Adding momentum to an effort by human rights groups and environmental activists to prevent more than 1 million deaths a year, the World Health Organization (WHO) on September 15 announced it would promote indoor spraying of DDT to fight malaria in Africa.
"When I took the job last October, I asked my staff and malaria experts around the world, 'Are we using every possible weapon to fight this disease?" said Arata Kochi, director of the WHO Global Malaria Program, in a September 15 news conference. "It became apparent we were not."
Science Supports DDT
"We must take a position based on the science and the data," said Kochi in a September 15 press statement. "One of the best tools we have against malaria is indoor residual house spraying. Of the dozen insecticides WHO has approved as safe for house spraying, the most effective is DDT."
"The scientific and programmatic evidence clearly supports this reassessment," Dr. Anarfi Asamoa-Baah, WHO assistant director-general for HIV/AIDS, TB and malaria, agreed in the press statement. "Indoor residual spraying (IRS) is useful to quickly reduce the number of infections caused by malaria-carrying mosquitoes. IRS has proven to be just as cost-effective as other malaria prevention measures, and DDT presents no health risk when used properly."
Bush Program Supplies Funds
Admiral R. Timothy Ziemer, coordinator of President George W. Bush's recently announced $1.2 billion African Malaria Initiative, supported the WHO decision.
"I anticipate that all 15 of the country programs of President Bush's $1.2 billion commitment to cut malaria deaths in half will include substantial indoor residual spraying activities, including many that will use DDT," said Ziemer in the WHO press statement.
"Because it is relatively inexpensive and very effective, USAID supports the spraying of homes with insecticides as a part of a balanced, comprehensive malaria prevention and treatment program," Ziemer said.
U.S. Ban Defied Evidence
After successfully wiping out malaria in the United States, DDT was banned by the U.S. Environmental Protection Agency (EPA) in 1972. The ban resulted from environmental activists' opposition to DDT following the 1962 publication of Rachel Carson's book, Silent Spring, which alleged outdoor spraying of DDT was a threat to human health and wildlife.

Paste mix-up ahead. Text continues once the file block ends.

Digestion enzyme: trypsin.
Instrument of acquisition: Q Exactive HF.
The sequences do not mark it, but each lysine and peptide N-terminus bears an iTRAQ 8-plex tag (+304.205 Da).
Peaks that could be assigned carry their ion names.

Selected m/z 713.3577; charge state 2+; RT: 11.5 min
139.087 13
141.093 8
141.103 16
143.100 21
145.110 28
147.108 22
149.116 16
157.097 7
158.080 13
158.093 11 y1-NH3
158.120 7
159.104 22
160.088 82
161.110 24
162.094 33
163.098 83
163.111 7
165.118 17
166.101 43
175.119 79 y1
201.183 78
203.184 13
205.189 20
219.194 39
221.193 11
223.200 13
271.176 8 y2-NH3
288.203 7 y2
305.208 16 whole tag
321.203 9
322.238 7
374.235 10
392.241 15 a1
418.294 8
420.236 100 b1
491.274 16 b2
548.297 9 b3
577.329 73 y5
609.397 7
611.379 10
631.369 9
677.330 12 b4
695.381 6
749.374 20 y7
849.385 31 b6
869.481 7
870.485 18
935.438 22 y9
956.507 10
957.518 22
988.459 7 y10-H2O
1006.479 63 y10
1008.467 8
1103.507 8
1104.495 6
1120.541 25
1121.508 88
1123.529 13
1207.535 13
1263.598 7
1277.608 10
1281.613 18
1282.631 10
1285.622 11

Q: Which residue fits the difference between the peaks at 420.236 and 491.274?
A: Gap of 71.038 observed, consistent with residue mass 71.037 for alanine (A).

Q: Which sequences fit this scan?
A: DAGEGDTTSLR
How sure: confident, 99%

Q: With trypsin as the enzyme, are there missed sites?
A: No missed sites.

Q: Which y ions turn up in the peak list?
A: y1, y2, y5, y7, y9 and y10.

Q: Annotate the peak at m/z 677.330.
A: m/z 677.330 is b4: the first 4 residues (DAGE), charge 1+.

After the presentation of substantial evidence and expert testimony in 1971-1972 hearings, EPA administrative law judge Edmund Sweeney determined DDT was safe. Nevertheless, EPA Administrator William Ruckelshaus, who had raised funds for the Environmental Defense Fund (EDF) activist group, sided with EDF and banned DDT anyway. Other nations soon followed the U.S. lead.
Green Activists Split
Today, DDT has split the environmental activist community, with groups such as the Sierra Club and Environmental Defense now supporting indoor DDT spraying. Other groups, such as the World Wildlife Federation and Beyond Pesticides, oppose the reintroduction of DDT.
Paul Driessen, a senior fellow at the Congress of Racial Equality, put the malaria death toll in perspective in an interview for this article. "In the country of Uganda alone, 100,000 people die from malaria each and every year. This is the equivalent of a full jetliner with 275 people slamming into the nation's Rwenzori Mountains every day of the year.
"In addition to all the needless deaths, countless millions are too sick to go to work or to school," Driessen noted. "Other millions must stay home to care for sick family members. Is it any wonder that Sub-Sahara Africa is, and remains, one of the poorest regions on Earth?"
James M. Taylor (firstname.lastname@example.org) is managing editor of Environment & Climate News